Frontline staff see young people seeking debt money to replace household goods, set up their first home or keep up with pals. High street lenders, including store cards, were used by a third (38%) of those able to get credit, the survey said.
Action For Children said the Government must fund more debt education to stop another generation of young people from a cycle of debt and bad credit.
It comes as the charity publishes its Paying The Price report ahead of Christmas amid fears the expensive festive season could be a trigger.
The report unveils how that 55% of children have not received any financial education.
And of those who had, 87% learnt from parents or carers while just 27% learnt about money at school.
The CAB added its Stockton branch had run a successful service helping to educate young people on the dangers of debt which had now disappeared because of public sector cutbacks.
Shona added aggressive marketing campaigns from payday loan companies were attractive to young people and credit firms were likely to change tack after reforms in 2015 to sell more guarantor-style short-term loans.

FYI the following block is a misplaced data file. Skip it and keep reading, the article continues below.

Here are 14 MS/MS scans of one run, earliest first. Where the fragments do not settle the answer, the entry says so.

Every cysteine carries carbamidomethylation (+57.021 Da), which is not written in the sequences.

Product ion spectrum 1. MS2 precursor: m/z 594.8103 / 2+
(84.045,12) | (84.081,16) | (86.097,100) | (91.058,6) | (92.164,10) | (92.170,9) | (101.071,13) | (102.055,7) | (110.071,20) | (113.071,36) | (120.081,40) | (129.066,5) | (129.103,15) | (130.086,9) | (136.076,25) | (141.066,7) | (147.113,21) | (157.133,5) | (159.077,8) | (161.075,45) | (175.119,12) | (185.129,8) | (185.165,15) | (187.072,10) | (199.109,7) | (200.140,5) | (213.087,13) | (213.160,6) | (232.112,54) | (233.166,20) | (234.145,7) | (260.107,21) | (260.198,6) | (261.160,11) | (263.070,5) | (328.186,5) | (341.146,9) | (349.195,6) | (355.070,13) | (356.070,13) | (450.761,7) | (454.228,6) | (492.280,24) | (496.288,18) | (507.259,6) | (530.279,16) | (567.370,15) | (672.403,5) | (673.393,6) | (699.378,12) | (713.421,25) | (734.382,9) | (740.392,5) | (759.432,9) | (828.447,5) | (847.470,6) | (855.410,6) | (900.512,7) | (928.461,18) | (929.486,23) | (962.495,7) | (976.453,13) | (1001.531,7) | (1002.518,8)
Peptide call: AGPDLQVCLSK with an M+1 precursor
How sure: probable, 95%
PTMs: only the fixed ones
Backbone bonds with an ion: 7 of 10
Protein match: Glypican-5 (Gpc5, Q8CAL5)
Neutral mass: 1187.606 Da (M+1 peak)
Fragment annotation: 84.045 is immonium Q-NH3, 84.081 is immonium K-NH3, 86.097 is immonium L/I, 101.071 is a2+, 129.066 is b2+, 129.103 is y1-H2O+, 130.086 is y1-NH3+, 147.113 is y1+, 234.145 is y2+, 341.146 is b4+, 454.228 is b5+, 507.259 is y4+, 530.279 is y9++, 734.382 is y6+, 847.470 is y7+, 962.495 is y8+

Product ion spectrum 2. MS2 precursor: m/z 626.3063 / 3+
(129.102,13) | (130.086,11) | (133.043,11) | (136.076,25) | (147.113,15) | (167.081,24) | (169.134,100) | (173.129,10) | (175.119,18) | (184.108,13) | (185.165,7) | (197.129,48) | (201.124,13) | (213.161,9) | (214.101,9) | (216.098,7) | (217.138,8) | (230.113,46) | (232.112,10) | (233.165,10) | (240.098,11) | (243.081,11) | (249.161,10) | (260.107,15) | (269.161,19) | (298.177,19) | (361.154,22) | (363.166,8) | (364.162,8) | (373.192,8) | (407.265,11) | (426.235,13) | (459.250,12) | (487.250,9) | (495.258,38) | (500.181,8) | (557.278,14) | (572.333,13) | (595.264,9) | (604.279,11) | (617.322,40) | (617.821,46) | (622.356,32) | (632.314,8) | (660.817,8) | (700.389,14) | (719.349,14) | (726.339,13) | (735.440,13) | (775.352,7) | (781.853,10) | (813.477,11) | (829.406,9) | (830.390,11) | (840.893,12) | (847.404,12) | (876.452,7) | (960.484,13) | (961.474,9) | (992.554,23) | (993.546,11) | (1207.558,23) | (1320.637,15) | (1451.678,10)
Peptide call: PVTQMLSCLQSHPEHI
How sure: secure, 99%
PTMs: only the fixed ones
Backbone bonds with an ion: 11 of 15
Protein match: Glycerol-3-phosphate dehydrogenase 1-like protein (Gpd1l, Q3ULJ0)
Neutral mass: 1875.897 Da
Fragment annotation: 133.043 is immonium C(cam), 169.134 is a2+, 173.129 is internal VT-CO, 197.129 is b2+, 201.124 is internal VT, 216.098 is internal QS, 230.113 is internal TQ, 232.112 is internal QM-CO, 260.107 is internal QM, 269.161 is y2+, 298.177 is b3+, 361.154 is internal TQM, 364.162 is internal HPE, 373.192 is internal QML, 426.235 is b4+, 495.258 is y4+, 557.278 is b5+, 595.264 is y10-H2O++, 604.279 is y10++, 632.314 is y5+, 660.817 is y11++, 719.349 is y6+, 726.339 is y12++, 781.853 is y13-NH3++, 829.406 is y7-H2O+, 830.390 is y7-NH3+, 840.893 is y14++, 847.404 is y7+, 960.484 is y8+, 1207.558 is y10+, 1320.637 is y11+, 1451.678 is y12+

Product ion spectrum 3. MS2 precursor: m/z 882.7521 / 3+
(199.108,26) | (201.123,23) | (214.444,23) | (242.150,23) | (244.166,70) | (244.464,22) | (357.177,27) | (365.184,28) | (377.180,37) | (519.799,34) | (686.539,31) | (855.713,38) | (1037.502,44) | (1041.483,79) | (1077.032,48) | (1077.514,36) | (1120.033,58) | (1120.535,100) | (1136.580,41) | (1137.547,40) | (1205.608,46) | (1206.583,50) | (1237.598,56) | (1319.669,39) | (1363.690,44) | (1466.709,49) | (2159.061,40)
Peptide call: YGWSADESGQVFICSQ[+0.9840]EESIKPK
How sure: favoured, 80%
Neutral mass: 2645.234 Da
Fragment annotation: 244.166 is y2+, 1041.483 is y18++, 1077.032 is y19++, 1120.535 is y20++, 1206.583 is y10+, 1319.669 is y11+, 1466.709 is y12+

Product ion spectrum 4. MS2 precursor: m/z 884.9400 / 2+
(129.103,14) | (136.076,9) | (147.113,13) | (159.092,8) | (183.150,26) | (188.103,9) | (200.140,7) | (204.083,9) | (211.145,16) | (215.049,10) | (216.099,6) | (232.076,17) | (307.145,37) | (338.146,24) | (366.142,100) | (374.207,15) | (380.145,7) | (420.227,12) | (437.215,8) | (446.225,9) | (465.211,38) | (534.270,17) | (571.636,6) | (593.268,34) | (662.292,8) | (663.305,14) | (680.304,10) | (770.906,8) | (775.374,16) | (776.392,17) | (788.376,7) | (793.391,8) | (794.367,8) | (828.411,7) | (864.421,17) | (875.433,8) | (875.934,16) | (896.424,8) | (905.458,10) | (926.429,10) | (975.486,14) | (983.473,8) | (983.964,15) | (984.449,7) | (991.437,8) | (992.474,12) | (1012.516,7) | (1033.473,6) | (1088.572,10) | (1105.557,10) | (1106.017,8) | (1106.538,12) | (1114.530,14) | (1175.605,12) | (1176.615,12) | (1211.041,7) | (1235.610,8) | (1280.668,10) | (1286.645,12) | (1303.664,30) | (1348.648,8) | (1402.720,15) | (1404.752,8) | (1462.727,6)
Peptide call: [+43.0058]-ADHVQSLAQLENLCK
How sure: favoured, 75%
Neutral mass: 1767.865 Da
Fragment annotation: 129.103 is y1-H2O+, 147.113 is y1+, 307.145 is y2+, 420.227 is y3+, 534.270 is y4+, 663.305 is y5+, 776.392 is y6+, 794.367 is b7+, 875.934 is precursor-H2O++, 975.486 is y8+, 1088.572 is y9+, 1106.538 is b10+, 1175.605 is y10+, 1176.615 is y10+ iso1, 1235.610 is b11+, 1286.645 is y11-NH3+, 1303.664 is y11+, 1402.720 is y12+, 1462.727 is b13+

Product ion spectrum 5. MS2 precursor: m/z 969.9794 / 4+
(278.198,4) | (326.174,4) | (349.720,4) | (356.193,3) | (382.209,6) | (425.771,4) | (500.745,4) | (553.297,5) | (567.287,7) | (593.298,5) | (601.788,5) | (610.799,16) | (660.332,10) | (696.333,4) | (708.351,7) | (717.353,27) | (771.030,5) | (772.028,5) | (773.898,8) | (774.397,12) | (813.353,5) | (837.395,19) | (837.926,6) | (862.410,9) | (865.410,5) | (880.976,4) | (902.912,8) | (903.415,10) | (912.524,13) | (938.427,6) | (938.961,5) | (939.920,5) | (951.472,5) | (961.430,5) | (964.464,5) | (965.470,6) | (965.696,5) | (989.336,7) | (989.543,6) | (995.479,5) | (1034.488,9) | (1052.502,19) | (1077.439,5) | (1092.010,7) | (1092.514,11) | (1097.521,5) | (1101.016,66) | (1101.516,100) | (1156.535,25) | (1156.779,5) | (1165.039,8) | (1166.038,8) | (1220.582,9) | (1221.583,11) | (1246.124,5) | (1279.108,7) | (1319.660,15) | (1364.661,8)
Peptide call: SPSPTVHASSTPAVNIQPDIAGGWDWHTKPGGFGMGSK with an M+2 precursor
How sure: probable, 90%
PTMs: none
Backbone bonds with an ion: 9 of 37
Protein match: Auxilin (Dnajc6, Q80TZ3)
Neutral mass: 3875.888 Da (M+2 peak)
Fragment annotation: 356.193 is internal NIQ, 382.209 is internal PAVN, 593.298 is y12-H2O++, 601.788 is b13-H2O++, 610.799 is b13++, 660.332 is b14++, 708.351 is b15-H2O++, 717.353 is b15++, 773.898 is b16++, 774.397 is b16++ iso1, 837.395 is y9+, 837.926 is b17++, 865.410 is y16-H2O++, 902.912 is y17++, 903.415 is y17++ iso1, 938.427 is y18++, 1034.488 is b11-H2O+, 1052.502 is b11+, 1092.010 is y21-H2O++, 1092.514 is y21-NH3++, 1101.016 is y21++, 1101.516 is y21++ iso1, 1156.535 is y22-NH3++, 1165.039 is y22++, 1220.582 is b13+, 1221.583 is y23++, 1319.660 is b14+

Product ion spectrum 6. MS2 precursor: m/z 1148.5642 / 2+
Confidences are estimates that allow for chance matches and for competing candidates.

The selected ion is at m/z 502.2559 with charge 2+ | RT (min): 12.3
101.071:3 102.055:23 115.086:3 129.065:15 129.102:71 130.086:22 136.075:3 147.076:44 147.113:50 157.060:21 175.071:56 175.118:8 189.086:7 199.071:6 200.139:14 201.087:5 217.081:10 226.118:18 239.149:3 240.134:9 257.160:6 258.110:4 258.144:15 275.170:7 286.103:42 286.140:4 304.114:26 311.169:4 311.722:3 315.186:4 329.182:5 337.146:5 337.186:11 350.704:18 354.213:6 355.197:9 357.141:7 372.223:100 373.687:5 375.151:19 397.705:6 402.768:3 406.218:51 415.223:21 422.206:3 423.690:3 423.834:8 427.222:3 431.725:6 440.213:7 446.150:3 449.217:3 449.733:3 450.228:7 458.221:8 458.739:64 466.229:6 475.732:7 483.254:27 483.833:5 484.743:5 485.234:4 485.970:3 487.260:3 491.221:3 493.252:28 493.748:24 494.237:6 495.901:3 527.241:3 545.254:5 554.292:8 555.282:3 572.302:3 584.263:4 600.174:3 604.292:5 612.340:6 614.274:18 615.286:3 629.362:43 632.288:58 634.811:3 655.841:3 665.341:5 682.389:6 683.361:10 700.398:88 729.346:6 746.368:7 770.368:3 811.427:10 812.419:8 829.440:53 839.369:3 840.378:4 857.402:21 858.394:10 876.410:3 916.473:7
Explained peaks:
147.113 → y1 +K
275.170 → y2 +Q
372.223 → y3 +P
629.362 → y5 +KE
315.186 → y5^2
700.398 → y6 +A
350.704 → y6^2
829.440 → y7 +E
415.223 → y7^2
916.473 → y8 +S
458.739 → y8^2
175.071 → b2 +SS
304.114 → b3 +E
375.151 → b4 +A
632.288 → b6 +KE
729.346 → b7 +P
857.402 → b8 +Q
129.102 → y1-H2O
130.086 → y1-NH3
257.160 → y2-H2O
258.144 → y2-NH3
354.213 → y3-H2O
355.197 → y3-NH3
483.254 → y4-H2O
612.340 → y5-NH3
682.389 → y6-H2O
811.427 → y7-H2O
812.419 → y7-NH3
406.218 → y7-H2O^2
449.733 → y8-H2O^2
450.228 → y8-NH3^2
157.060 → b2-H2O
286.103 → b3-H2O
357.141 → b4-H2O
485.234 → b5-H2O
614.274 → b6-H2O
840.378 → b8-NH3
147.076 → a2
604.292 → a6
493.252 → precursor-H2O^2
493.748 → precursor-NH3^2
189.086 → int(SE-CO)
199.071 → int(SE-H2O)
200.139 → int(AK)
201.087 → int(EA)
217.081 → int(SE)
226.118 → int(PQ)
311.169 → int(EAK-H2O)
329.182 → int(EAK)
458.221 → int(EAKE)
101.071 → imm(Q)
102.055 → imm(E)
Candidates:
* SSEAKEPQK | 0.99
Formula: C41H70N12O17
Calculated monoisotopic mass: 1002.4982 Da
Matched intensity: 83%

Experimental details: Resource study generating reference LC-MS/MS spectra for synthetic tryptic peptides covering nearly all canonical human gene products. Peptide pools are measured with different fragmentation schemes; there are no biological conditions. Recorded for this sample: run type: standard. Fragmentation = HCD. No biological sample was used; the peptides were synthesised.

“Young people don’t understand interest rates and they don’t get into the regular habit of saving,” she said. “We have really got to start education at primary school age and keep that going. Too much of the debt education that we have is short-term.”
John Egan, Action for Children’s operational director of children’s services, said by becoming bogged down with debt from a young age, countless young people from the region could have their future marred by unemployment and mental health problems as a result.
He said: “High interest products and companies are now far too easy for young people to access.
“Some young people are less likely to have the financial skills they need, they may have to live on a low income or are not in education. They are also not able to learn about money at home or at school where other young people do. Add in baffling financial jargon and a lack of knowledge will dramatically create a vicious circle of debt, increasing the risk of mental health problems and unemployment.